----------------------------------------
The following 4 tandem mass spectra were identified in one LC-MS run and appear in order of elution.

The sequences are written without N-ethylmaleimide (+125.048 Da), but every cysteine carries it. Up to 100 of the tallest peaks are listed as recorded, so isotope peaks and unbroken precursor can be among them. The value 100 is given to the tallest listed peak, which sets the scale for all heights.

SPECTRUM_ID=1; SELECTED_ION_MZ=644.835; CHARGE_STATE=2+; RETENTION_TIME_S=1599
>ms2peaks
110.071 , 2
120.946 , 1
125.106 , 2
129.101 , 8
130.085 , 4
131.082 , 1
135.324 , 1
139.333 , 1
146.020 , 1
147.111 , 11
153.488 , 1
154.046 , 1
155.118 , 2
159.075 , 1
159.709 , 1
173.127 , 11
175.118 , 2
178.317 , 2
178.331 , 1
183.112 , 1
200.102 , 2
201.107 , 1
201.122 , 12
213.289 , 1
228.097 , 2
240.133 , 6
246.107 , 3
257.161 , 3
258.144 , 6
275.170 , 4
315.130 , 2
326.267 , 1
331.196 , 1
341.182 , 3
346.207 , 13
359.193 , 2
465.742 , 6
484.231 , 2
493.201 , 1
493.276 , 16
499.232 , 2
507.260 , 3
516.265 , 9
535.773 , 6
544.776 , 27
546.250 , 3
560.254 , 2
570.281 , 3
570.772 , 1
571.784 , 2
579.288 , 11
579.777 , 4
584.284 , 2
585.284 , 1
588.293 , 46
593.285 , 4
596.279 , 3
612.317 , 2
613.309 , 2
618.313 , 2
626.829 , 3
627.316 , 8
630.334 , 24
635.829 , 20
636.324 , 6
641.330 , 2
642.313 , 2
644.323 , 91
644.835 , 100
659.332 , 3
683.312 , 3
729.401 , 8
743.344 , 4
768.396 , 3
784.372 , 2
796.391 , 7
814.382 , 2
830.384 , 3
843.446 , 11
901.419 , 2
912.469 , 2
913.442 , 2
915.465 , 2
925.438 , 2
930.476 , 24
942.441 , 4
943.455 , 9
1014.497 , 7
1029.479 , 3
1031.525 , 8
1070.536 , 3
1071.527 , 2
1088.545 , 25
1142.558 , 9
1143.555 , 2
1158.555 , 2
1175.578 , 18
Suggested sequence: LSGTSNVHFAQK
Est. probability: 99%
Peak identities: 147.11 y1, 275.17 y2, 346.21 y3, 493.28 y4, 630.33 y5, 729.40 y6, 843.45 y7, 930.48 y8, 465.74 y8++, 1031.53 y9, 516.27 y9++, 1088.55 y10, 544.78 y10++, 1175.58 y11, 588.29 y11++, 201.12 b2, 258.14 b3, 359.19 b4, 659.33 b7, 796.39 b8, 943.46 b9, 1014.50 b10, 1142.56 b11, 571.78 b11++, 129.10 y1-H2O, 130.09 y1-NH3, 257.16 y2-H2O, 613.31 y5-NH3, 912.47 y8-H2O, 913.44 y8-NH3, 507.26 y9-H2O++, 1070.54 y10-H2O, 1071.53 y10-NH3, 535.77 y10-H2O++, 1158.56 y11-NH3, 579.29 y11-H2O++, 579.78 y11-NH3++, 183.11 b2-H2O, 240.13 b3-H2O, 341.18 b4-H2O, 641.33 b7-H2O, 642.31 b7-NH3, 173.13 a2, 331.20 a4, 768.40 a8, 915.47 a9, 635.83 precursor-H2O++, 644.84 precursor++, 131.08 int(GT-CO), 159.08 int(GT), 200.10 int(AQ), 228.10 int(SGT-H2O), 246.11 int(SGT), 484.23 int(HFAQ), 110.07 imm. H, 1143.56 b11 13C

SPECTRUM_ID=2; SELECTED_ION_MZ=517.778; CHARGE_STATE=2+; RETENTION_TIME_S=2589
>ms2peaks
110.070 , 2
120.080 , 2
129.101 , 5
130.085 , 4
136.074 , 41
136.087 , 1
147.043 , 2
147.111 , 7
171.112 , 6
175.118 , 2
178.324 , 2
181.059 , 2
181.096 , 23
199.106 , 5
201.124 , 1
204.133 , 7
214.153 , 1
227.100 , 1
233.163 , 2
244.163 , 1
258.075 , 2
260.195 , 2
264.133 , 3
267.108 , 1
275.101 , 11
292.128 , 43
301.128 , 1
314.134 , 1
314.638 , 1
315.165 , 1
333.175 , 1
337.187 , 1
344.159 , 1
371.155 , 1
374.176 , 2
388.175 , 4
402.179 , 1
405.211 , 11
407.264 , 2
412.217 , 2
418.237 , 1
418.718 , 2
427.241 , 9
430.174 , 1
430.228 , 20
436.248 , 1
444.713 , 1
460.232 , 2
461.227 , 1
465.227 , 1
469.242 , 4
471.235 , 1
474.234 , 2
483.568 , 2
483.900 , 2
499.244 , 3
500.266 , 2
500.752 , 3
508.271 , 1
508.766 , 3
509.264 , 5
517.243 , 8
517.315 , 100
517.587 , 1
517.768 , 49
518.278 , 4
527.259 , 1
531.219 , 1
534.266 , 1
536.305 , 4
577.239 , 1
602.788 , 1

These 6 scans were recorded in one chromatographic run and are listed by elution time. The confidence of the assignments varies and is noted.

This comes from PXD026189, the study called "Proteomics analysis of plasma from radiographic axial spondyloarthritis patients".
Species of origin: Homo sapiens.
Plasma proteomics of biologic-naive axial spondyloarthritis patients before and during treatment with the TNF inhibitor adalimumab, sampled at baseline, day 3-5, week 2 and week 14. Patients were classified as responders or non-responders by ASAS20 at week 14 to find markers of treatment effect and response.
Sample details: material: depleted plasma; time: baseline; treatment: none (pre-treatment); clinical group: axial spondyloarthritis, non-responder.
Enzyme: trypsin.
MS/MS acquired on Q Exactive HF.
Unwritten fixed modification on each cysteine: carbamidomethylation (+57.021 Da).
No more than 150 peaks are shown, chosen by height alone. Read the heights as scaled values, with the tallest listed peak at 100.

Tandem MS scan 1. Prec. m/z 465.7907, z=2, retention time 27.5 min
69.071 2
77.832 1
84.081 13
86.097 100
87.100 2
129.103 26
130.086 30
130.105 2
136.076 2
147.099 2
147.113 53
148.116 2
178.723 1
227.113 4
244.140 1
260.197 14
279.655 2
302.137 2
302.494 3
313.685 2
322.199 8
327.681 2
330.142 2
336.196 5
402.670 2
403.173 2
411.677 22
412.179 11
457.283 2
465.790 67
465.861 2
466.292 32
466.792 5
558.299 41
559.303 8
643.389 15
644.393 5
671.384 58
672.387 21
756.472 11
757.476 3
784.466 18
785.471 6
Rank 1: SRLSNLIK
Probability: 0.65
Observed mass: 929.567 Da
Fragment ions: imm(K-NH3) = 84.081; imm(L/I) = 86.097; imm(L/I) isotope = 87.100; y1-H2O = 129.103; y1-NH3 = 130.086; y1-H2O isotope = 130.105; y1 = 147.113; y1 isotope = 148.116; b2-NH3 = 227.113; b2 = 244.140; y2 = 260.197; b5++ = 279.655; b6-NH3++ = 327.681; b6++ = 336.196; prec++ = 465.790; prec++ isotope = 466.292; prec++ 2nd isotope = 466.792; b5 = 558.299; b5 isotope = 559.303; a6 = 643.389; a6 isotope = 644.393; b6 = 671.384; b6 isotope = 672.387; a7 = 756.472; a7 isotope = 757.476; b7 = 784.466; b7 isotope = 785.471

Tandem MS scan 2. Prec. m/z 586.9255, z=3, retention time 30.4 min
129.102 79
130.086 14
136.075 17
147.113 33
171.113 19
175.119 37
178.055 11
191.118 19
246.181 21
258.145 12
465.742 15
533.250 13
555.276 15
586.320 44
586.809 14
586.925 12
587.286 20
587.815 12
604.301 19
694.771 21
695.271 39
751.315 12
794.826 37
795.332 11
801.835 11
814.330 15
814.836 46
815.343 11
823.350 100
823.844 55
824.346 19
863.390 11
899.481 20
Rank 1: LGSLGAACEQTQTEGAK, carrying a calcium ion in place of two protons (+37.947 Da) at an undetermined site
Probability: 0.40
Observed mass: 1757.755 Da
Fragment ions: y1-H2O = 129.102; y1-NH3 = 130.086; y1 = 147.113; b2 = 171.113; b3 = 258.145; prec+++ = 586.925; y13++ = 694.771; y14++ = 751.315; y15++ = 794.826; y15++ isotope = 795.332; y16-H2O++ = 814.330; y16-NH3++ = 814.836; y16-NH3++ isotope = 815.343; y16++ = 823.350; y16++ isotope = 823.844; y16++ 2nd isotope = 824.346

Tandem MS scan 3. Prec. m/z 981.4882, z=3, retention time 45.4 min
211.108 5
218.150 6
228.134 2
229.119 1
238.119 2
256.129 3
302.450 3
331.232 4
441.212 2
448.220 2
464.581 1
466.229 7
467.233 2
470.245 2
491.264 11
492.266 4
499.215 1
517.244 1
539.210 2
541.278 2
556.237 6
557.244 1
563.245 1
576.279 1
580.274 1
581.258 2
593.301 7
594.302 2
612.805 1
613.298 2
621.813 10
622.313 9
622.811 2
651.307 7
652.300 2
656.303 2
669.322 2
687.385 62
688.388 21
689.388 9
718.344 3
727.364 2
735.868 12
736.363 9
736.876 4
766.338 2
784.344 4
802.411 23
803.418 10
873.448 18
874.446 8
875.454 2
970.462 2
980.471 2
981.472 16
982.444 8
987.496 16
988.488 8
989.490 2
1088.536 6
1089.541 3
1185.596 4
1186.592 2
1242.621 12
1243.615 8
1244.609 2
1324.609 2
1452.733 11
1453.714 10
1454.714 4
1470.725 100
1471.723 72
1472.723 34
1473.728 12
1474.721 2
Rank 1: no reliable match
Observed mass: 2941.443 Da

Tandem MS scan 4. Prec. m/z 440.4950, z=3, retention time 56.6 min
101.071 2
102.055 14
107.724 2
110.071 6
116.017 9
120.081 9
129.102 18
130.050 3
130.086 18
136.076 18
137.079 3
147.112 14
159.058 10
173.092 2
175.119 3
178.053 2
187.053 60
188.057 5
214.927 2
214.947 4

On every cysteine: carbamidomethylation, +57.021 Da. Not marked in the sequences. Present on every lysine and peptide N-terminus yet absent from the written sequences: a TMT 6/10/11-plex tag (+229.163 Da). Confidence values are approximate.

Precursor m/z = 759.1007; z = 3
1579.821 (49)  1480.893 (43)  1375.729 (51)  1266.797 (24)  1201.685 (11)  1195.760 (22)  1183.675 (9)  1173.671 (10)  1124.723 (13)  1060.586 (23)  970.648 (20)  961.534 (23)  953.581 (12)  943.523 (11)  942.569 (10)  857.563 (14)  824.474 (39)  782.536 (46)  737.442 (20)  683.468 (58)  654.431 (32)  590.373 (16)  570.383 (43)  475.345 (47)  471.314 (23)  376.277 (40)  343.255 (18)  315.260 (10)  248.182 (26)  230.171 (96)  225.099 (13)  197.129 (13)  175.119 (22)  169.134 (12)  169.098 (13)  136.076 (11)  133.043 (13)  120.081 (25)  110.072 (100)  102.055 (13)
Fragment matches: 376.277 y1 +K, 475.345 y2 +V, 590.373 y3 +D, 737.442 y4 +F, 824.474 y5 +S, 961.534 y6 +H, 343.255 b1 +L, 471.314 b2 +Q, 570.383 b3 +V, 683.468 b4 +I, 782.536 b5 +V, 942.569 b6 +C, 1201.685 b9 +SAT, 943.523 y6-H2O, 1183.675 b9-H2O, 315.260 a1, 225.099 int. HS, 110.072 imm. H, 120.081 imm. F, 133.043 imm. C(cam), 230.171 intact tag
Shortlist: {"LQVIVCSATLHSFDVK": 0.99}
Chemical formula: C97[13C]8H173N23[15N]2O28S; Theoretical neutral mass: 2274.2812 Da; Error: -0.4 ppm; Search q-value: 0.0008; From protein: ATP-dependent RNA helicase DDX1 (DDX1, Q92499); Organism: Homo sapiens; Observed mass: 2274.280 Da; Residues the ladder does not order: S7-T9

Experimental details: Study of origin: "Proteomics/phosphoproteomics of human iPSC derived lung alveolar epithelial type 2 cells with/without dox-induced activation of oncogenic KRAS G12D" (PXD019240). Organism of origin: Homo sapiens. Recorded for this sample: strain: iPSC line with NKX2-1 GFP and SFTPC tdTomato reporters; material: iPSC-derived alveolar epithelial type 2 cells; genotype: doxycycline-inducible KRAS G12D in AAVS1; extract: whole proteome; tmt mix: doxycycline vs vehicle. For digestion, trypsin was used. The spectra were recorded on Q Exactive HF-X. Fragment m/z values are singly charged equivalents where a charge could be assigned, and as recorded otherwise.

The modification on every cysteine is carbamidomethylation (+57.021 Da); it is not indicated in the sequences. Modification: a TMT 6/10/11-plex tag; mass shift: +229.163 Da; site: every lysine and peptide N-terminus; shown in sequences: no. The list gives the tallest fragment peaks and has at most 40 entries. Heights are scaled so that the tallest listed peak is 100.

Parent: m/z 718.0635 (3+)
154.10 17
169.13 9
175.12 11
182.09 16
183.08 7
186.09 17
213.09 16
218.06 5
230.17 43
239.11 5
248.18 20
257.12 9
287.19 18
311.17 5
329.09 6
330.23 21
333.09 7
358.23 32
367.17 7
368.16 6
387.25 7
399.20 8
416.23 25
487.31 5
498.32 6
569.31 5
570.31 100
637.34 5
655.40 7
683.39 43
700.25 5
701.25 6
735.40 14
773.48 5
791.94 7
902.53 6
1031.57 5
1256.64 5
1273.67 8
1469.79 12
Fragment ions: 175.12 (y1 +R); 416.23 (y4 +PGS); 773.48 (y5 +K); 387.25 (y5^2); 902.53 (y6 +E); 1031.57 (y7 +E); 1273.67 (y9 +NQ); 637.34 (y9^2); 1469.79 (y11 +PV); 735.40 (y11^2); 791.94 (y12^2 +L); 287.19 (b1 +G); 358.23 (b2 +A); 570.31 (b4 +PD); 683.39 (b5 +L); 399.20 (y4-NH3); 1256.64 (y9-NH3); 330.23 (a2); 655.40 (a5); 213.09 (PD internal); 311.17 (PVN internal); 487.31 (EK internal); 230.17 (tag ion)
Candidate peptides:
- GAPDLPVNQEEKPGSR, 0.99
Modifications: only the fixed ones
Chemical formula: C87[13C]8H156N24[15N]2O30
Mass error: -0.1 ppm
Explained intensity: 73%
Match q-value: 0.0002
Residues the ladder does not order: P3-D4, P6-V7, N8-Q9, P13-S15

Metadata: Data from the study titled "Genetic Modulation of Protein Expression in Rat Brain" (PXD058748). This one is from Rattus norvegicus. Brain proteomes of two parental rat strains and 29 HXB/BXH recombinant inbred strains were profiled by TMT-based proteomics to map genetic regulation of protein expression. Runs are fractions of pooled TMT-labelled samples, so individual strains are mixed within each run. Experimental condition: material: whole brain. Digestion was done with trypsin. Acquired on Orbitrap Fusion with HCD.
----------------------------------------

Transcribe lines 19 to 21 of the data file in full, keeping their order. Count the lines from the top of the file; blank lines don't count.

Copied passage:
159.709 , 1
173.127 , 11
175.118 , 2